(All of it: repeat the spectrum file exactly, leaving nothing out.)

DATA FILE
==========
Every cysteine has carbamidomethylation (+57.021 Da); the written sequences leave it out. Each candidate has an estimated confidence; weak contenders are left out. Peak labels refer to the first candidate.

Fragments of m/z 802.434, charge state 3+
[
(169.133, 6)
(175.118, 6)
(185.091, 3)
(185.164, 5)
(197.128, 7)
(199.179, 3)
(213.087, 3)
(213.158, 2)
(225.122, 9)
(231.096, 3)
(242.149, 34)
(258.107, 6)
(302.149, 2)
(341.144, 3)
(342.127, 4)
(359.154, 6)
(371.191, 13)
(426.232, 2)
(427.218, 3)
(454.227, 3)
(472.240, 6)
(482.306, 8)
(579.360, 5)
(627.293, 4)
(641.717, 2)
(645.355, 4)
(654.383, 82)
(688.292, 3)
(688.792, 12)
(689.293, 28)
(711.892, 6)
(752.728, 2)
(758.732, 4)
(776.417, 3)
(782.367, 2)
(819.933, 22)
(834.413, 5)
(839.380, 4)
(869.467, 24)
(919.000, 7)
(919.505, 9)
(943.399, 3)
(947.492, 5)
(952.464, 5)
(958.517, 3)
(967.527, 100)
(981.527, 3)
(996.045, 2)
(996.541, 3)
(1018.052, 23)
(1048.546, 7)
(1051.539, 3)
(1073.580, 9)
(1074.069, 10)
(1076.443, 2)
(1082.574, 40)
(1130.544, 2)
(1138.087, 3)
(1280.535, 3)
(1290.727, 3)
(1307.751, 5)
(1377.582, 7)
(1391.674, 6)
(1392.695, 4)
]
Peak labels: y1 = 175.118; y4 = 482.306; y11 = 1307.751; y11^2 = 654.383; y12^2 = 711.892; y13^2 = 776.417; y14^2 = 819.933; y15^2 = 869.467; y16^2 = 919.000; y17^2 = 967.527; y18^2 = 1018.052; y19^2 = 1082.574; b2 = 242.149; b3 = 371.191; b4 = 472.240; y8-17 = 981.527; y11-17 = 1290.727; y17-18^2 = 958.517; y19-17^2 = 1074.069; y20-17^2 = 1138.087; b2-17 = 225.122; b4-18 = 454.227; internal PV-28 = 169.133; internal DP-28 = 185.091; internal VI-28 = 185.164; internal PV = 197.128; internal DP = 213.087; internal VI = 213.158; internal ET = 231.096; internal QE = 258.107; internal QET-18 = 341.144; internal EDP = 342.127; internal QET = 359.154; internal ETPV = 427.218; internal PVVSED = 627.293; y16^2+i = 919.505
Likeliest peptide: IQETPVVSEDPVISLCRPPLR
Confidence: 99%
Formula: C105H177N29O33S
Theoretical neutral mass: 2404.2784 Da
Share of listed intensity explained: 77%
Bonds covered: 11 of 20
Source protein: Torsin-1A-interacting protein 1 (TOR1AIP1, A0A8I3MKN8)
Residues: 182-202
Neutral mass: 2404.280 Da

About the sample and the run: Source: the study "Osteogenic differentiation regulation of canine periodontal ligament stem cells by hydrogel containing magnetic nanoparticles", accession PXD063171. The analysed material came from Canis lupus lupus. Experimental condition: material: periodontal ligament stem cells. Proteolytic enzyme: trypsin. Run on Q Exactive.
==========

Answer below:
Every cysteine has carbamidomethylation (+57.021 Da); the written sequences leave it out. Each candidate has an estimated confidence; weak contenders are left out. Peak labels refer to the first candidate.

Fragments of m/z 802.434, charge state 3+
[
(169.133, 6)
(175.118, 6)
(185.091, 3)
(185.164, 5)
(197.128, 7)
(199.179, 3)
(213.087, 3)
(213.158, 2)
(225.122, 9)
(231.096, 3)
(242.149, 34)
(258.107, 6)
(302.149, 2)
(341.144, 3)
(342.127, 4)
(359.154, 6)
(371.191, 13)
(426.232, 2)
(427.218, 3)
(454.227, 3)
(472.240, 6)
(482.306, 8)
(579.360, 5)
(627.293, 4)
(641.717, 2)
(645.355, 4)
(654.383, 82)
(688.292, 3)
(688.792, 12)
(689.293, 28)
(711.892, 6)
(752.728, 2)
(758.732, 4)
(776.417, 3)
(782.367, 2)
(819.933, 22)
(834.413, 5)
(839.380, 4)
(869.467, 24)
(919.000, 7)
(919.505, 9)
(943.399, 3)
(947.492, 5)
(952.464, 5)
(958.517, 3)
(967.527, 100)
(981.527, 3)
(996.045, 2)
(996.541, 3)
(1018.052, 23)
(1048.546, 7)
(1051.539, 3)
(1073.580, 9)
(1074.069, 10)
(1076.443, 2)
(1082.574, 40)
(1130.544, 2)
(1138.087, 3)
(1280.535, 3)
(1290.727, 3)
(1307.751, 5)
(1377.582, 7)
(1391.674, 6)
(1392.695, 4)
]
Peak labels: y1 = 175.118; y4 = 482.306; y11 = 1307.751; y11^2 = 654.383; y12^2 = 711.892; y13^2 = 776.417; y14^2 = 819.933; y15^2 = 869.467; y16^2 = 919.000; y17^2 = 967.527; y18^2 = 1018.052; y19^2 = 1082.574; b2 = 242.149; b3 = 371.191; b4 = 472.240; y8-17 = 981.527; y11-17 = 1290.727; y17-18^2 = 958.517; y19-17^2 = 1074.069; y20-17^2 = 1138.087; b2-17 = 225.122; b4-18 = 454.227; internal PV-28 = 169.133; internal DP-28 = 185.091; internal VI-28 = 185.164; internal PV = 197.128; internal DP = 213.087; internal VI = 213.158; internal ET = 231.096; internal QE = 258.107; internal QET-18 = 341.144; internal EDP = 342.127; internal QET = 359.154; internal ETPV = 427.218; internal PVVSED = 627.293; y16^2+i = 919.505
Likeliest peptide: IQETPVVSEDPVISLCRPPLR
Confidence: 99%
Formula: C105H177N29O33S
Theoretical neutral mass: 2404.2784 Da
Share of listed intensity explained: 77%
Bonds covered: 11 of 20
Source protein: Torsin-1A-interacting protein 1 (TOR1AIP1, A0A8I3MKN8)
Residues: 182-202
Neutral mass: 2404.280 Da

About the sample and the run: Source: the study "Osteogenic differentiation regulation of canine periodontal ligament stem cells by hydrogel containing magnetic nanoparticles", accession PXD063171. The analysed material came from Canis lupus lupus. Experimental condition: material: periodontal ligament stem cells. Proteolytic enzyme: trypsin. Run on Q Exactive.